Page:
by Andy Boyd
Today's episode is brought to you by the letter K. The University of Houston presents this series about the machines that make our civilization run, and the people whose ingenuity created them.
The 1970s proved a disaster for U.S. auto makers. Entering the decade, nearly nine of ten cars on U.S. roads were made in America. But as gas prices spiked, fuel efficient Japanese cars made inroads into the U.S. market. By the end of the decade the big three auto makers were facing potential bankruptcy. Hardest hit was Chrysler, leading Congress to pass the controversial Chrysler Corporation Loan Guarantee Act of 1979.
But money alone wasn't going to save the ailing giant. Chryslers weren't just gas guzzlers, they were poorly made. The company's image took a huge hit when the Dodge Aspen and Plymouth Volare went through recall after recall. Wrote Popular Mechanics, "It was almost unfathomable how many screw-ups had been engineered into these very ordinary cars."
1977 Plymouth Volare and 1973 Plymouth Valiant Coupes. Photo Credit: Flickr/Alden Jewell
What Chrysler needed was better engineering and better leadership. Both arrived with Lee Iacocca. Iacocca had been a successful executive at Ford, overseeing the introduction of such products as the Ford Mustang. But in 1978 a falling out with CEO Henry Ford II led to Iacocca's dismissal. Chrysler was only too happy to bring the former Ford executive on as its new CEO.
Iacocca arrived at Chrysler just as two new cars, the Dodge Aries and Plymouth Reliant, were coming to market. Using a marketing technique known as badge engineering, the cars were identical apart from a few accessories. This allowed Chrysler to build one product but sell two, setting different prices based on brand perception. It's a common practice not just with cars, but with products as diverse as clothing and home appliances. Also common for car makers is the practice of platform reuse. A sedan and station wagon might have different bodies but share the same chassis, engine, and drive train.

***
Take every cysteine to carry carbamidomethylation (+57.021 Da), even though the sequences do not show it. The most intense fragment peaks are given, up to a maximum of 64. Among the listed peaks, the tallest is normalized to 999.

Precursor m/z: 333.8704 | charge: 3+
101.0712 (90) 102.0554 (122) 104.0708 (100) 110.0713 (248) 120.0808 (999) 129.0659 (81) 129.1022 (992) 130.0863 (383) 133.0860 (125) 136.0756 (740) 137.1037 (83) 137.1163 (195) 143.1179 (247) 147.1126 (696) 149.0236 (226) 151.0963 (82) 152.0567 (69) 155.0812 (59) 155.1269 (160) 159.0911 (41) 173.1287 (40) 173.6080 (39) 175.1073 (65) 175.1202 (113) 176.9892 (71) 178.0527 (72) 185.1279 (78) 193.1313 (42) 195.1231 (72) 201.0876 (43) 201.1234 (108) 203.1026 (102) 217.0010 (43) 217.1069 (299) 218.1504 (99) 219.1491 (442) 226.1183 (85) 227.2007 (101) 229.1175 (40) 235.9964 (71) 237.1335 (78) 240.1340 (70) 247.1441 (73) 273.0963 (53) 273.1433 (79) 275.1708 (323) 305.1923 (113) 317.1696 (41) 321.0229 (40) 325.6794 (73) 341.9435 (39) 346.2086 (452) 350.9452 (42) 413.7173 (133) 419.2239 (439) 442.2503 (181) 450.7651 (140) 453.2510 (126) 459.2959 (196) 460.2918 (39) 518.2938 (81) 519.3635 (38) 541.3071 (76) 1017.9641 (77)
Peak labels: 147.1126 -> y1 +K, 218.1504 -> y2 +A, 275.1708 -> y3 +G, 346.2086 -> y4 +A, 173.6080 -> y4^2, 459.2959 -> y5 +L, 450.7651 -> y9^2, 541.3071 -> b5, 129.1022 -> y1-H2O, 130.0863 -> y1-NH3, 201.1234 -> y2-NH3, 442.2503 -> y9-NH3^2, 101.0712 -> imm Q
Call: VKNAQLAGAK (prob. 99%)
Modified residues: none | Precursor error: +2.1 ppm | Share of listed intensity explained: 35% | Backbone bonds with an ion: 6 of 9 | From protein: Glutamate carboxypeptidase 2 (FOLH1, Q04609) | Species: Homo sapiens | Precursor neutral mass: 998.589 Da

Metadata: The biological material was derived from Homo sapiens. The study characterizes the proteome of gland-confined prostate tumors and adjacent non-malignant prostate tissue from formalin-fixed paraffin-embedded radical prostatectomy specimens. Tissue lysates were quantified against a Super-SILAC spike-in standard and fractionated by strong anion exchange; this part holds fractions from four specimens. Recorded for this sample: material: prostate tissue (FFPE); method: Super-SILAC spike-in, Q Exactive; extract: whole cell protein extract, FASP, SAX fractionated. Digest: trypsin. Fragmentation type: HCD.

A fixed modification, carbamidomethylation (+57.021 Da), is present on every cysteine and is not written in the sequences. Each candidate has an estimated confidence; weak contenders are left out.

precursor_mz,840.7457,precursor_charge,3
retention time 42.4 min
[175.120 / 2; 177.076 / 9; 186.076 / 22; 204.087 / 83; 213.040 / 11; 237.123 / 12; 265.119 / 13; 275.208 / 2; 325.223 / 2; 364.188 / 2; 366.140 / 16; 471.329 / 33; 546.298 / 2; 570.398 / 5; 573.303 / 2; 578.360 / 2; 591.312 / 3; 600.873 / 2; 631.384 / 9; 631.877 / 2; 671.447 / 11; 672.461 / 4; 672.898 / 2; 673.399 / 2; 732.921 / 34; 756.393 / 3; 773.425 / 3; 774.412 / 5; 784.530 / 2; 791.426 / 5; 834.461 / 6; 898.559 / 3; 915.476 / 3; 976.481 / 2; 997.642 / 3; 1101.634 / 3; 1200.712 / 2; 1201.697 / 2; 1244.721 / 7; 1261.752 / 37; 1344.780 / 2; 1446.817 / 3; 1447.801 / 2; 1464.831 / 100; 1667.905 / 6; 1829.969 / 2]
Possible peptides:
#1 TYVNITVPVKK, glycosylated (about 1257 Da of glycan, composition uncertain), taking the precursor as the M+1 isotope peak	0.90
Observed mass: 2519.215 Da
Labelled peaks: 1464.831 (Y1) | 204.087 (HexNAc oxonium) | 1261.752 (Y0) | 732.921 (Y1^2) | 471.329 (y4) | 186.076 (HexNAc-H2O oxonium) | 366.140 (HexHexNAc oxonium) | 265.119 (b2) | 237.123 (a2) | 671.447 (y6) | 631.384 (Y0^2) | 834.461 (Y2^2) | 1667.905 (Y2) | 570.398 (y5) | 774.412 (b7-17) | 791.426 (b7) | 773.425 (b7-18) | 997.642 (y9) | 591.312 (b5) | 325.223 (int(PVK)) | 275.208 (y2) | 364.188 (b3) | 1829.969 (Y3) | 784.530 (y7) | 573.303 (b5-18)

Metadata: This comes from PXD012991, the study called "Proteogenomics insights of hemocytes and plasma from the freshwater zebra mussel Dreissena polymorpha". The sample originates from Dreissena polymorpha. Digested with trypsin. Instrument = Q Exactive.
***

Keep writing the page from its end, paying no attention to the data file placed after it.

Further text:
1986-1989 Dodge Aries. Photo Credit: Wikimedia Commons
1986-1989 Plymouth Reliant. Photo Credit: Wikimedia Commons
For Iacocca, the platform on which the two new cars were built offered the way out for Chrysler. Known as the K car platform, it would become the centerpiece of Chrysler's turnaround. Not only was it less expensive to produce cars built on the same platform, they could be built more reliably with tightly focused engineering. And to top things off, Iacocca's onscreen presence in TV ads proved just the right formula to reassure the public that Chrysler wasn't going anywhere. His tagline? "If you can find a better car, buy it."
Just over two years after their introduction, K cars represented half of Chrysler's sales. And the company was only getting started. A nip here. A tuck there. K cars and their variants propelled the company forward. They even provided Iacocca a means by which to make history with a design concept he'd brought from Ford; a concept Henry Ford II wanted no part of: the minivan.
1984-1986 Plymouth Voyager. Photo Credit: Wikimedia Commons
I'm Andy Boyd at the University of Houston, where we're interested in the way inventive minds work.
J. Huffman. "5 Most Notorious Recalls of All Time." January, 2010. From the Popular Mechanics website: http://www.popularmechanics.com/cars/g261/4345725/?slide=5. Accessed May 3, 2016.
"Chrysler K Platform." From the Wikipedia website: https://en.wikipedia.org/wiki/Chrysler_K_platform. Accessed May 3, 2016.
'The K Car: Variations on a Theme that Helped to Save Chrysler.' New York Times, January 29, 1984. From the website: http://www.nytimes.com/1984/01/29/automobiles/the-k-car-variations-on-a-theme-helped-to-save-chrysler.html. Accessed May 3, 2016.
This episode was first aired on May 5, 2016